At a midpoint between flashy and more left field conscious emcees, Hip Hop always finds a way to balance itself out. Much in the way pop sensation MC Hammer and politically driven Chuck D once coexisted, Drake and Lupe Fiasco are able to occupy the same space today. Sharing traits with both of the aforementioned, Hasan Salaam is a biracial Muslim with staunch underground leanings, impassioned about telling his personal truths to the world. Though he has ascended the rungs of independent success over the past decade, 2011’s Music Is My Weapon not only made a difference for his burgeoning career but the lives of others, with all profits going to fund educational and health initiatives in West Africa. As a voice of the times, his latest release Life In Black And White represents two of the most vivid and illustrative sides of America’s increasingly hostile social tension.
Reflecting back to a time where higher-minded acts including X-Clan, Poor Righteous Teachers and Brand Nubian reached the masses, Hasan Salaam uses his story to inspire mental revolution. Setting the stage for the album’s theme of cultural exploration, “Definition” provokes thought in its literal breakdowns of the respective positive and negative stigmas behind white (“the color of pure snow”) and black (“absence of light”). Linking up with his confrontational angry A-alike Immortal Technique on “Jericho,” Hasan spares nothing with his timely attack against domestic injustice. Placing himself on the front lines, he invokes the names of fallen victims stating “They call for blood, they’re calling the squadron/But I am Oscar Grant, I am Trayvon Martin.” Also going so far as to dismiss the commercialized (and arguably ineffective) leadership of Al Sharpton here, he waxes poetic with “Racism been stayed right on track, and none of it changed just because the president’s black.”
Using interludes from Spike Lee’s “Jungle Fever,” Hasan Salaam musters up the courage to share his innermost turmoil, drawing a parallel to the famed director’s knack for portraying human depth. “Father’s Day” is a solemnly bitter tale of neglect that switches to introspective empathy upon discovering his dad has fallen ill, Salaam’s issues compounding on “Pain Killer” where he explains why alcohol is his coping mechanism of choice. In a similar vein, “The Way (Kilo)” speaks to people in less developed phases of self-realization struggling to make it through life’s rat race. Where his sense of civic responsibility is commendable, he mostly falls short due to the lack of flexibility in his gruff vocal inflections. This flaw is most glaring on “Mile High Club” which barely comes off as a friendly dedication to the fairer gender, and the drum free “Like Silence” where the contrast of acoustic guitar clashes with his harsh delivery.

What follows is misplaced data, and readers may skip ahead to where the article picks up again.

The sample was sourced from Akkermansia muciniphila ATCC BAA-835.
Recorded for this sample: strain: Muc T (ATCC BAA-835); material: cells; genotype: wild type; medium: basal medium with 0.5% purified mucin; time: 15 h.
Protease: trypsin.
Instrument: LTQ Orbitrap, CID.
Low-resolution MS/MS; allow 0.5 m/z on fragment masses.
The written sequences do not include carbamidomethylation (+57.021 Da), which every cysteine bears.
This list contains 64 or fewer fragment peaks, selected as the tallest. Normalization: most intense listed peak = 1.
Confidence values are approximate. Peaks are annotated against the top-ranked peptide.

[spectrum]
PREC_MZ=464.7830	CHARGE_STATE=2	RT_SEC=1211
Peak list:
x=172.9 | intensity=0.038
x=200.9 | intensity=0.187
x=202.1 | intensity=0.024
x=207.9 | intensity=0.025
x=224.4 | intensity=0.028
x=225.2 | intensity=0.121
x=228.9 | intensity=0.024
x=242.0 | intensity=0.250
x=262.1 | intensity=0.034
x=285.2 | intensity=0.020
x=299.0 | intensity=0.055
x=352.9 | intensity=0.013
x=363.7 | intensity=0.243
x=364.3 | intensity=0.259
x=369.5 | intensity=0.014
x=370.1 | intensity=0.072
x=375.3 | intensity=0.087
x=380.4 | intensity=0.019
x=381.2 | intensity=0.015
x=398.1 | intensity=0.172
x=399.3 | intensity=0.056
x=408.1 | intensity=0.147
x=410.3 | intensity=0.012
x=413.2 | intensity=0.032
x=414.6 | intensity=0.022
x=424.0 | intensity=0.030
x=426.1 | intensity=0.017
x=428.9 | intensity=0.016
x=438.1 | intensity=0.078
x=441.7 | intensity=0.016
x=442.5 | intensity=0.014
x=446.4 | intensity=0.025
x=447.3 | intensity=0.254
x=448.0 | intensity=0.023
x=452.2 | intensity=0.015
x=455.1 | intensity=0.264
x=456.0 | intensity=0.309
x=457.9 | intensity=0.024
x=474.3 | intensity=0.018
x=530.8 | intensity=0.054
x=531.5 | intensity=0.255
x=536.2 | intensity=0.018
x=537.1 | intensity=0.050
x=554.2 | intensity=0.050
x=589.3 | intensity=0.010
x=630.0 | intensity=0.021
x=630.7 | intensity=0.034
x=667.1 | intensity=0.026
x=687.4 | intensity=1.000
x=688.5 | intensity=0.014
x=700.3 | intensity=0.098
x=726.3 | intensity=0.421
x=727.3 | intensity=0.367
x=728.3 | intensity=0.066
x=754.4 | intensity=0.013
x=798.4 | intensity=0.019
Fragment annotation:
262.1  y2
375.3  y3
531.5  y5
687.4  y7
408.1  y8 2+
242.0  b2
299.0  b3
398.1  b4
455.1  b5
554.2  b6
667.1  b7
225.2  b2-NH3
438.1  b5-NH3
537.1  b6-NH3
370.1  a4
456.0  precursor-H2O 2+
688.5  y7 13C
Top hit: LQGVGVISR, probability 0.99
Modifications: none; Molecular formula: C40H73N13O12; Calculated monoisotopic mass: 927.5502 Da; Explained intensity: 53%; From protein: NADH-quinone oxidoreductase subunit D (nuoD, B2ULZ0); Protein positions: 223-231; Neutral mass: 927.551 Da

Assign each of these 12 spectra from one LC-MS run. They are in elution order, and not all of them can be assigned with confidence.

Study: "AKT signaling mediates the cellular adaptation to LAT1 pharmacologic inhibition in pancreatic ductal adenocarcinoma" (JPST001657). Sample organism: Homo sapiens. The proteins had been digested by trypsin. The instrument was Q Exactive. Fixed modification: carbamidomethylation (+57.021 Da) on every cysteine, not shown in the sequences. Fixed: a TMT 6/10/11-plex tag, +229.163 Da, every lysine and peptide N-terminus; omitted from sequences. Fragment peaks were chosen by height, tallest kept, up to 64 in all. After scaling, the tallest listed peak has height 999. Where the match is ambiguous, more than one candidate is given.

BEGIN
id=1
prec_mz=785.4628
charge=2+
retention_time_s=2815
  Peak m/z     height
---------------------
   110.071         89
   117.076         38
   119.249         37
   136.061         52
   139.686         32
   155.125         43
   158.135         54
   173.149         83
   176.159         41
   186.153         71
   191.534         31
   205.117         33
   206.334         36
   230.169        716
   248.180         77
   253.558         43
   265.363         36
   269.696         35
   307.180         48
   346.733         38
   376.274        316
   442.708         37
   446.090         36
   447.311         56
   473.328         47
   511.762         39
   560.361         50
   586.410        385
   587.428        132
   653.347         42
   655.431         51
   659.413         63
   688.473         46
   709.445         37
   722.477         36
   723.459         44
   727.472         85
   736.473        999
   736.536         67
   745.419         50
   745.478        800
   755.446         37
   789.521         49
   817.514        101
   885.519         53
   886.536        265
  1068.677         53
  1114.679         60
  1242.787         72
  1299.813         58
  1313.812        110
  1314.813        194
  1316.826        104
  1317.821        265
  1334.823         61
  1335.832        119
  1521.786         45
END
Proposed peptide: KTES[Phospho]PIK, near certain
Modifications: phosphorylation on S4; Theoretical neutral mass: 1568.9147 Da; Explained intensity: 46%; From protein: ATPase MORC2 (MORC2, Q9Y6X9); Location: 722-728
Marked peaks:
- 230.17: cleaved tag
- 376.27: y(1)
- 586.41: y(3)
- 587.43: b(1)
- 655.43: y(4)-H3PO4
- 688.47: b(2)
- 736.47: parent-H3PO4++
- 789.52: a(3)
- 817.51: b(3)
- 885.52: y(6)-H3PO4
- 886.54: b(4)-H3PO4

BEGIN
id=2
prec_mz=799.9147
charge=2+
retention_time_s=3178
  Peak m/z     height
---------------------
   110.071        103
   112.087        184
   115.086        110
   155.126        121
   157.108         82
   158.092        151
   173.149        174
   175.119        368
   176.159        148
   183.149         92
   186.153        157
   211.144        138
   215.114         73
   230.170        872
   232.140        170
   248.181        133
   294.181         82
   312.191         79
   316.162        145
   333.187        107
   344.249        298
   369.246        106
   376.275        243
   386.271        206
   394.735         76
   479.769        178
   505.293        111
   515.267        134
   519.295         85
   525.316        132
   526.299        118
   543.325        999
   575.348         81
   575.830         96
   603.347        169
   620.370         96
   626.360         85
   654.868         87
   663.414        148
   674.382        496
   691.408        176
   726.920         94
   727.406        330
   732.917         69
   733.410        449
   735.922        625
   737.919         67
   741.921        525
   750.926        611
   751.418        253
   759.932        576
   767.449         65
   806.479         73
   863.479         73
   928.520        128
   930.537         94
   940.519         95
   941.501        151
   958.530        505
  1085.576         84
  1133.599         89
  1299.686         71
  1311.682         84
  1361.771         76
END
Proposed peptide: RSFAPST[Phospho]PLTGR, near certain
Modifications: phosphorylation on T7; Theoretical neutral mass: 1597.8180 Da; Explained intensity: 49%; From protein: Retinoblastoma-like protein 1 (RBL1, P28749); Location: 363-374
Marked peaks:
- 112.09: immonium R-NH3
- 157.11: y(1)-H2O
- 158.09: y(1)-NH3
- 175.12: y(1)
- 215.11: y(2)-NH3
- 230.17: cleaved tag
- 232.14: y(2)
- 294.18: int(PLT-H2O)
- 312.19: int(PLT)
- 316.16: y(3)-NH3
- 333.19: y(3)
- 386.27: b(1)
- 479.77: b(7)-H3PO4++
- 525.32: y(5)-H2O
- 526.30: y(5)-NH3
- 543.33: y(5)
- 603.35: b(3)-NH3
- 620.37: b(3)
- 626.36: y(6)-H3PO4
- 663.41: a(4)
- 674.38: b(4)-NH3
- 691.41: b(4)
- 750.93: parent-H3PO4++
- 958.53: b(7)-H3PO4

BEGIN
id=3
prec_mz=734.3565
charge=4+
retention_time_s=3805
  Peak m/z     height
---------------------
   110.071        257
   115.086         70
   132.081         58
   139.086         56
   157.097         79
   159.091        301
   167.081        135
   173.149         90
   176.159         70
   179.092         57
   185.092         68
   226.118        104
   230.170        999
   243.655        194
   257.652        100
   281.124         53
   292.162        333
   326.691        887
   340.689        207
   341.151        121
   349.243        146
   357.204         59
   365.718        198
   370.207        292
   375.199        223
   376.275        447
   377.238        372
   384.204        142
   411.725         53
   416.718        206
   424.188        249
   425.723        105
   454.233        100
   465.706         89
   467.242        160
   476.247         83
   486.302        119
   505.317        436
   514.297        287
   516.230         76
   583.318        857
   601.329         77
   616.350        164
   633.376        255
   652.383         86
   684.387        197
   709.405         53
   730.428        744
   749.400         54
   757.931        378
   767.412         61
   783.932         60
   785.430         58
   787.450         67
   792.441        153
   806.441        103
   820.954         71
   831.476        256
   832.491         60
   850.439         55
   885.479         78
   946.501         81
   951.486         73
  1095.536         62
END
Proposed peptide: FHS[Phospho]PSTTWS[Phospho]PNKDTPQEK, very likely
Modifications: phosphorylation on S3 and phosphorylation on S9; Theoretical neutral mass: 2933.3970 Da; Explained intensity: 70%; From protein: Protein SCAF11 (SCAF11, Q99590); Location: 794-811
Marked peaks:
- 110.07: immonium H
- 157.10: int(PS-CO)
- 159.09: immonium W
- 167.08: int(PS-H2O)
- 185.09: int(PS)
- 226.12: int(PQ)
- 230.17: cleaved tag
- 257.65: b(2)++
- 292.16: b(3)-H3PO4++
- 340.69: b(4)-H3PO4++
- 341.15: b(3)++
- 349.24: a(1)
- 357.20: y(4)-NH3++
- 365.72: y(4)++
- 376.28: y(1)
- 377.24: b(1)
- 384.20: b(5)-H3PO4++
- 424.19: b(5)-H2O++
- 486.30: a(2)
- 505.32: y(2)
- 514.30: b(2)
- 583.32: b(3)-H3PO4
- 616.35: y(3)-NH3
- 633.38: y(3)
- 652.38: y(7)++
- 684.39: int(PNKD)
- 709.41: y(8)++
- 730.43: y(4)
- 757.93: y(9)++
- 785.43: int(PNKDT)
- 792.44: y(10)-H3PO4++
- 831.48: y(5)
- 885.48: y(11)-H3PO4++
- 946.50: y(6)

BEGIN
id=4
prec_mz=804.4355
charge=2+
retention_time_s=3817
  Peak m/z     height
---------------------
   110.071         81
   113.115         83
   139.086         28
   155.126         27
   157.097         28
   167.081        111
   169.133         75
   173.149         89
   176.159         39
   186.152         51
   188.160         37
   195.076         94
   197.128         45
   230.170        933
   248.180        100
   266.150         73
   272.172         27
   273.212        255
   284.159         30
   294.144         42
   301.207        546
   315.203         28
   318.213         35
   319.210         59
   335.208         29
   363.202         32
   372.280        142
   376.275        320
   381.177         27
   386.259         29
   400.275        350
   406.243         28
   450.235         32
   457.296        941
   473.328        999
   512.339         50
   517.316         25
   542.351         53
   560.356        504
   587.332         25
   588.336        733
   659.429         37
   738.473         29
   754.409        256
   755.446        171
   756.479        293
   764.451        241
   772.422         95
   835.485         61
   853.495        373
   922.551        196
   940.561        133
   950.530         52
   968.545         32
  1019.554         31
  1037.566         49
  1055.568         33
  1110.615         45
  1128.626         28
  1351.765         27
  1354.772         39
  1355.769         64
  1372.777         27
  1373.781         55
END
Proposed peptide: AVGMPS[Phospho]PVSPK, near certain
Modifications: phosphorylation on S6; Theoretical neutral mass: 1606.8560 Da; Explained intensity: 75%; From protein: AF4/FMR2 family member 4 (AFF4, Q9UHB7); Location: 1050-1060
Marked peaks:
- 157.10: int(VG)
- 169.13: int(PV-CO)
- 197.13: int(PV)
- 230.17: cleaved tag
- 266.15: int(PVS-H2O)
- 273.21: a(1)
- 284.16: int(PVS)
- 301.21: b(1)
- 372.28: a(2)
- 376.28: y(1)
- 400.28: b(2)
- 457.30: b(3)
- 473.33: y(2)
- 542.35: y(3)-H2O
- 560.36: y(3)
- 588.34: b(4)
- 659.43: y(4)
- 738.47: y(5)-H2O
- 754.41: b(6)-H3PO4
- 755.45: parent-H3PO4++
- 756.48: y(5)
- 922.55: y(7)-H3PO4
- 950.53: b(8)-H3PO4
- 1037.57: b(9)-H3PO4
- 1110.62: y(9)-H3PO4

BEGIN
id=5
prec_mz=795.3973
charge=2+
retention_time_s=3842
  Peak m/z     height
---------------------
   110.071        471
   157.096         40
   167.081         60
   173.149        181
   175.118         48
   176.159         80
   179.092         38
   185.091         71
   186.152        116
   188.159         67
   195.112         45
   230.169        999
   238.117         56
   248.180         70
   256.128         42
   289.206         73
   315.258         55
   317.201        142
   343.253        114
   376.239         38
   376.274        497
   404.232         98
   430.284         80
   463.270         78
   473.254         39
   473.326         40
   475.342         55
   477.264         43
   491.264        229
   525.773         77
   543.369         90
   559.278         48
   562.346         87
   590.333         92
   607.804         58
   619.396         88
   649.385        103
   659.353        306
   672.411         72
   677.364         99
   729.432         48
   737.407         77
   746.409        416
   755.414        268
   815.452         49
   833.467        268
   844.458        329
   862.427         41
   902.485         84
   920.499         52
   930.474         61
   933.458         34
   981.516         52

Stepping up to the plate in hopes of benefitting others, Hasan Salaam’s musical gift lies in well-intentioned messages shaped by transparent honesty and genuine human concern. Evidence of this is found in songs like “Modern Warfare,” where he’s determined to confront and expose evils while figuring out solutions; true to Hip Hop’s former strides towards systemic overhaul. Hailing from the former Rap hotbed of New Jersey, his community minded efforts have made a global impact. However, his important ideas are an acquired taste likely to reach the hearts of a relative few. Often guilty of preaching to the choir, Life In Black And White lacks the accessibility that would push Hasan’s name further. Instead, he remains relevant to those patiently open to accepting the brash toughness that runs concurrent with the gems he drops.